Celtics rookie Aaron Nesmith has not played in the team’s last four games after earning his way into the rotation for a two-week stretch.
During those two weeks, Nesmith averaged more than 20 minutes per game. He dropped a career-high 13 points against the Atlanta Hawks on Feb. 24, perhaps the Celtics’ most embarrassing loss of the year.
According to Brad Stevens, Nesmith’s recent DNP-CDs aren’t his fault.
“I thought he did a lot of good things and has come along well,” Stevens said. “But I think one of the things, when you’ve got Payton out there with that second group — he’s a first-year player, Aaron I thought again did good things, but rotating them together as we get more fully healthy is just more difficult. But he will get his opportunities, he will play.”
Expectations were sky-high for Nesmith after he was selected 14th by the Celtics. Fans (and the team) hoped he could immediately plug in as a 3-and-D shooter on the wing — Nesmith shot 52.2 percent on 8.2 3-pointers per game in his sophomore season at Vanderbilt.
Danny Ainge added fuel to Nesmith’s hype in November.
“He can come in the gym and out-shoot most of our guys right this second,” Ainge said, adding “I’m guessing Jayson Tatum will have a little dispute with that.”
But Nesmith — who played only 14 games as a sophomore — has struggled to fully acclimate himself to the NBA game. He’s shooting just 39.7 percent from the field and 35.4 percent from deep, and his minutes have been spotty all season. Nesmith has played extremely hard (perhaps even recklessly at times), but the speed of the NBA game still seems to be a little too much.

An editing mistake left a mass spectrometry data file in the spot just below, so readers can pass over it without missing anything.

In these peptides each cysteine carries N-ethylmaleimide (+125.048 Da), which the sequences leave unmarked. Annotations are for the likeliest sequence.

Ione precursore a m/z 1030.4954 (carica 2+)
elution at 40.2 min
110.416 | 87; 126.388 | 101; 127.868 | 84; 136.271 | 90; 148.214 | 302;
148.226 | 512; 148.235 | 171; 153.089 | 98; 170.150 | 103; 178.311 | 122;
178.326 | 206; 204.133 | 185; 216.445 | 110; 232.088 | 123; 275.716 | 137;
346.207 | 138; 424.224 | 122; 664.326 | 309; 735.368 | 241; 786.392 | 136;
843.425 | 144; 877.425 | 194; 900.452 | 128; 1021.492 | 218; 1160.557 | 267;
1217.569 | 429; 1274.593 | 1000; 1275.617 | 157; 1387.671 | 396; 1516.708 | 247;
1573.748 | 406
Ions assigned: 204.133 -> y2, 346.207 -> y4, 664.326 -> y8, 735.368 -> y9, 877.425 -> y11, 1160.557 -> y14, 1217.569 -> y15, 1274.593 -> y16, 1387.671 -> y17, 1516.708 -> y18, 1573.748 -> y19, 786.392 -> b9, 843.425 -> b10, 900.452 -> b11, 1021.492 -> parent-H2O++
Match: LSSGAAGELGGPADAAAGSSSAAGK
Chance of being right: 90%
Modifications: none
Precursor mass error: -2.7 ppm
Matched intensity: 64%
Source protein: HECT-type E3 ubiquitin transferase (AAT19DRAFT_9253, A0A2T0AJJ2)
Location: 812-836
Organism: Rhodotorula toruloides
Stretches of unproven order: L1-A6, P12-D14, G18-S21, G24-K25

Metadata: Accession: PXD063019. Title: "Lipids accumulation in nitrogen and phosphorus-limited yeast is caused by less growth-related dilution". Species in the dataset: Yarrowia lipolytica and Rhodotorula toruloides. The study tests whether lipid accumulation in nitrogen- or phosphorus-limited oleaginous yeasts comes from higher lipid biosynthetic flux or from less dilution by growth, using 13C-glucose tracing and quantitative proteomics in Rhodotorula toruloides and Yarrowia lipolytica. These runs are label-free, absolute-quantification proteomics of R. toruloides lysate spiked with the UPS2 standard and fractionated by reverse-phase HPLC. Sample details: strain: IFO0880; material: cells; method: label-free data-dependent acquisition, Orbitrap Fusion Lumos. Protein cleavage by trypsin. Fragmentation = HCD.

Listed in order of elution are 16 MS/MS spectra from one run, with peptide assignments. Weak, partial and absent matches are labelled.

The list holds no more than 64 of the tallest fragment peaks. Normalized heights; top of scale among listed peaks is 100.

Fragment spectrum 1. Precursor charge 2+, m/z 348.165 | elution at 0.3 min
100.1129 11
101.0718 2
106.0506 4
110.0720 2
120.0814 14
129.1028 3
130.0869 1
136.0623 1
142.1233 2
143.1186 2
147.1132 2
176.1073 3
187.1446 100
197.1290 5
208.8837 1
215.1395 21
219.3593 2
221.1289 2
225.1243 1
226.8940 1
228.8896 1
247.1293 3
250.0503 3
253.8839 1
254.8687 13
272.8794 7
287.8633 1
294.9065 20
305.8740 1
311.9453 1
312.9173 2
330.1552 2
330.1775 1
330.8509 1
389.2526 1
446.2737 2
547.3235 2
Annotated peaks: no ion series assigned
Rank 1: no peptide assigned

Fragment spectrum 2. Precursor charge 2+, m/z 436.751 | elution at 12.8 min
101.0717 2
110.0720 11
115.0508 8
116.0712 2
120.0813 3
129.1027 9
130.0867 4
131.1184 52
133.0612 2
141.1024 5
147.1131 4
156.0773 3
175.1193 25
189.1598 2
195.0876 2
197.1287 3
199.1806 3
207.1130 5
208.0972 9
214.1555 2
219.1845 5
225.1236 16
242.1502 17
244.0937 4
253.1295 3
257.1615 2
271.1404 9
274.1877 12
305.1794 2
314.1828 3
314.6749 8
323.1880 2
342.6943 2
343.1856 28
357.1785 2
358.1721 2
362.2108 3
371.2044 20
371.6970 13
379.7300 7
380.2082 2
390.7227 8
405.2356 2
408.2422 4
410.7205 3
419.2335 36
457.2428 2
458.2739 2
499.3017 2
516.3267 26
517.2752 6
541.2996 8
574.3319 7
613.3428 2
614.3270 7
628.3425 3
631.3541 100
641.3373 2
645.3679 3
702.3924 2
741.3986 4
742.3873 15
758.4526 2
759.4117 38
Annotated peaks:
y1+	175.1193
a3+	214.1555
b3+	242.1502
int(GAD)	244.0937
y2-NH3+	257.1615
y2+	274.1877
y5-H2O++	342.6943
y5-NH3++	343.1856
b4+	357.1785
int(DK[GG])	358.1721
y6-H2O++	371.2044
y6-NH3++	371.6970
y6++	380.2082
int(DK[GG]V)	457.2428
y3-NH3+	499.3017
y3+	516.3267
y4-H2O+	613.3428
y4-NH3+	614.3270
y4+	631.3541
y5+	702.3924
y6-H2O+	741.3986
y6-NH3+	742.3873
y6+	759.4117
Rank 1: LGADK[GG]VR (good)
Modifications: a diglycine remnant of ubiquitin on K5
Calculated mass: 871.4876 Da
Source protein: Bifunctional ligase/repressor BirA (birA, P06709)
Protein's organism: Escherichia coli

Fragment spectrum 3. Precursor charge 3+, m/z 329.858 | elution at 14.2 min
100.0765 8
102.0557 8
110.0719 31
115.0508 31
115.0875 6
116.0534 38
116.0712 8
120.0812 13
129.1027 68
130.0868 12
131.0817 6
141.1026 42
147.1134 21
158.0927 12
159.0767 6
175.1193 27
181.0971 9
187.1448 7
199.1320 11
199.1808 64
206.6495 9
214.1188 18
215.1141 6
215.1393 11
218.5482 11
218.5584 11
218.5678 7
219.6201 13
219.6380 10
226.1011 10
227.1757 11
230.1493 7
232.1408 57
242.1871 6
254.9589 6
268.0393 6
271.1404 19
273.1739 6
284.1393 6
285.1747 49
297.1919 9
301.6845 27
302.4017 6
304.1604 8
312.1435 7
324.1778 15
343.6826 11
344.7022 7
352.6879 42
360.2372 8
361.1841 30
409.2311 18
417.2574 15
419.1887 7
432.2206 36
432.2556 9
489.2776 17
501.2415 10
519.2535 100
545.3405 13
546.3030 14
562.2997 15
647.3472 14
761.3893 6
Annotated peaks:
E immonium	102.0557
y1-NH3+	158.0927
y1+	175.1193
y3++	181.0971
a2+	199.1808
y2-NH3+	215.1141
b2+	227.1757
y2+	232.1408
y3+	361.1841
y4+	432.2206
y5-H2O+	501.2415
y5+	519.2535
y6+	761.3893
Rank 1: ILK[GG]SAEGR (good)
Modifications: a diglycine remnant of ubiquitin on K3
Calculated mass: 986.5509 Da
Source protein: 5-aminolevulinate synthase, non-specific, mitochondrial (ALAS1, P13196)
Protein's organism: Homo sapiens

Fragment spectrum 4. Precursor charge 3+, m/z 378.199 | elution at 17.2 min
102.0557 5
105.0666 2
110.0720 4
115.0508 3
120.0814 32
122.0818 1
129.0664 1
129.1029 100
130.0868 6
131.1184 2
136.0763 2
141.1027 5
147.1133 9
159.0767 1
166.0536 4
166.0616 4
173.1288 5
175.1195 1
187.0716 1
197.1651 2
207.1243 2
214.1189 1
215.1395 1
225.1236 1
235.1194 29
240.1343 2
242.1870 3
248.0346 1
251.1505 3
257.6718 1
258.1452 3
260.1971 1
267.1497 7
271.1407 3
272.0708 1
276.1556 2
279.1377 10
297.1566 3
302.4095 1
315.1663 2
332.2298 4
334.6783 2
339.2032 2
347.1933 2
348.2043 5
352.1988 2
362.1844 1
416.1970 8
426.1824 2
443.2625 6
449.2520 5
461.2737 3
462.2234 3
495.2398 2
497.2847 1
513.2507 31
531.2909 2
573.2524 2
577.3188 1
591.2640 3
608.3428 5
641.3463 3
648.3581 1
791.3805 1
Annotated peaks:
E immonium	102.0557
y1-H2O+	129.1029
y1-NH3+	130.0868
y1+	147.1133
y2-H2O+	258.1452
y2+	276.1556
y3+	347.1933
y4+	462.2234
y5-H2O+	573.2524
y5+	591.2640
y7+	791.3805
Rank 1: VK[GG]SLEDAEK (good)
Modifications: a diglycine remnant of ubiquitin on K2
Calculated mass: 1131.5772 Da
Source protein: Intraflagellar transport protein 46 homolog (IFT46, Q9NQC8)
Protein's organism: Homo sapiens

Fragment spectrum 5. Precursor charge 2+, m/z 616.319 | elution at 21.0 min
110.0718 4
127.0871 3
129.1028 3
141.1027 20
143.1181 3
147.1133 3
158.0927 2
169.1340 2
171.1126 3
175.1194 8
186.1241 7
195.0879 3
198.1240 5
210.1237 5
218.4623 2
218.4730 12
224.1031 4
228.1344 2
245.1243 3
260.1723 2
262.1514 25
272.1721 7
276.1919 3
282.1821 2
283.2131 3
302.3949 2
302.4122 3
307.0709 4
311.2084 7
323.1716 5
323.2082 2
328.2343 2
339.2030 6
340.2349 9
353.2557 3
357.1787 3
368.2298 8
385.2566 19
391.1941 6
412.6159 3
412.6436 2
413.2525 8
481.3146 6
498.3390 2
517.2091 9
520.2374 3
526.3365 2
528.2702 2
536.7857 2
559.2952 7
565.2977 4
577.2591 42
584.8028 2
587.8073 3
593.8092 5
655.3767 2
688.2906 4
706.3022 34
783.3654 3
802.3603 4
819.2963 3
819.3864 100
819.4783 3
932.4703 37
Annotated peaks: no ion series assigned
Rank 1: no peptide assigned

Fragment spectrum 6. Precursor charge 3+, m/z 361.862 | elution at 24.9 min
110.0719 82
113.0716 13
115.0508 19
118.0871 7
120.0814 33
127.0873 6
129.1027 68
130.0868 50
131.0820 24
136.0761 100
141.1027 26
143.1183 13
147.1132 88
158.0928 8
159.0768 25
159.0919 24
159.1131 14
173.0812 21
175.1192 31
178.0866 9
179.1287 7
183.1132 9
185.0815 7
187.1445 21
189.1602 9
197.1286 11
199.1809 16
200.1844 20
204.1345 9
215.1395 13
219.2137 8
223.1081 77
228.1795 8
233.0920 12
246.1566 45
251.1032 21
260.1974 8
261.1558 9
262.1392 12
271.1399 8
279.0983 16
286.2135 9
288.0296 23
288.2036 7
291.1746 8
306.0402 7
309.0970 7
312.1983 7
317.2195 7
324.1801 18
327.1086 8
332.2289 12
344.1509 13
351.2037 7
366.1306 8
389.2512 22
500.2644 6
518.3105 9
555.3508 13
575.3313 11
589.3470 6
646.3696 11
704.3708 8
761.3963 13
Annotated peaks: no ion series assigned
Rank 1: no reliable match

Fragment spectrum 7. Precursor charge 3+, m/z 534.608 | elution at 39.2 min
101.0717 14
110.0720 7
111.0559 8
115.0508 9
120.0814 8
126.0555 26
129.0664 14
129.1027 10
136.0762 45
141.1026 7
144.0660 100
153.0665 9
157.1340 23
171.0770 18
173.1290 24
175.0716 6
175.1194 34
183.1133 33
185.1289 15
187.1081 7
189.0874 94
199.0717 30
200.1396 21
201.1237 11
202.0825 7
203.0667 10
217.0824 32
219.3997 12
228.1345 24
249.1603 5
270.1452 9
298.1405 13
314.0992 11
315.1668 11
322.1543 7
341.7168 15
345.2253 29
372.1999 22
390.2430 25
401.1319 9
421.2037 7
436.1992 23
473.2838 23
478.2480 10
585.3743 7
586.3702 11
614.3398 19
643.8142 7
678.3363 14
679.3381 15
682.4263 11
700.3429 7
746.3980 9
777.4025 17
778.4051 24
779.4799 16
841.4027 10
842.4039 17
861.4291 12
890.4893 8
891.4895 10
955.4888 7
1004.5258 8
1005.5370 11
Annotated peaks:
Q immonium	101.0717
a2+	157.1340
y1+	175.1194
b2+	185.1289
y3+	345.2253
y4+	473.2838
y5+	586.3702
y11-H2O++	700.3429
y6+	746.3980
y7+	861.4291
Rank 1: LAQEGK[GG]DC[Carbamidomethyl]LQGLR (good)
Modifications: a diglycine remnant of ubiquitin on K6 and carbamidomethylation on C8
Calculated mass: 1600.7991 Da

For his part, Nesmith seems to understand that many rookies have a rocky first year. His own rookie season — with COVID restrictions, a condensed schedule, and limited practice time — is particularly challenging.
“There’s going to be ups and downs in the NBA season for a lot of rookies, including myself,” Nesmith said last month. “This is the most games we’ve ever played in one season, so to play this many games back-to-back and make sure that you’re prepared for each one, it’s a hard thing to do. But as long as you stay consistent in your body of work, consistent in the things that you’re supposed to be doing every day, that will help you through and help you keep from hitting that rookie wall, as they say.”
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